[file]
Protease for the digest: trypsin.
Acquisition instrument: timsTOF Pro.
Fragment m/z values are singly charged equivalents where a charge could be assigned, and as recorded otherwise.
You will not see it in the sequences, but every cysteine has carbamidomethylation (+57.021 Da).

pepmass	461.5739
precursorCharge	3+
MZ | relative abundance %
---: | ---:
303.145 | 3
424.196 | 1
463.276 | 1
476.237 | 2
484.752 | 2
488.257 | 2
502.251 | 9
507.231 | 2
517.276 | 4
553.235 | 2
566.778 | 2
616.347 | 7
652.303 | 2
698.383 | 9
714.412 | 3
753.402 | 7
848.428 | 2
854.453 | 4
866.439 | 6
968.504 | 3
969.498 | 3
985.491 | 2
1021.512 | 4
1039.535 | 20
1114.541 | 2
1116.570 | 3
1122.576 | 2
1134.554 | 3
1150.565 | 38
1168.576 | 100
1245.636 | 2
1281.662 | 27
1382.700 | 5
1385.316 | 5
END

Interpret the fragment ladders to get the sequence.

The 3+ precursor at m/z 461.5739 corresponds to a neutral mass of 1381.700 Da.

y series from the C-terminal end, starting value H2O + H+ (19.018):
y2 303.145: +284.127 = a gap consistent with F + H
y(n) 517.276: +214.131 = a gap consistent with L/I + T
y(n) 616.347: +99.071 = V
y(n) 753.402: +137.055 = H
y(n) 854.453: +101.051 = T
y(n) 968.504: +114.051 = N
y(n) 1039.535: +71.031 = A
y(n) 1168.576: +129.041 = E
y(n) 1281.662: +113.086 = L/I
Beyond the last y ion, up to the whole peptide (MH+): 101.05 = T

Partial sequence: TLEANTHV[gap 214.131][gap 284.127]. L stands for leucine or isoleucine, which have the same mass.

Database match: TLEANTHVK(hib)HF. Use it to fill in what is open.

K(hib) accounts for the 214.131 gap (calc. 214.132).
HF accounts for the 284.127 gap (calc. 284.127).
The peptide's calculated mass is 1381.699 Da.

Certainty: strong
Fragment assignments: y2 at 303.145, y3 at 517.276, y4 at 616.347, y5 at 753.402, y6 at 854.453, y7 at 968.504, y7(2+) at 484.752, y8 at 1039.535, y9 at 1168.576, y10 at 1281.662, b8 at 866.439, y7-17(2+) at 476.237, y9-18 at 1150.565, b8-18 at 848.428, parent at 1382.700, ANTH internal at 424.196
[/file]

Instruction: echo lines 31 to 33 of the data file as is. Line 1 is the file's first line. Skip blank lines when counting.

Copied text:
1021.512 | 4
1039.535 | 20
1114.541 | 2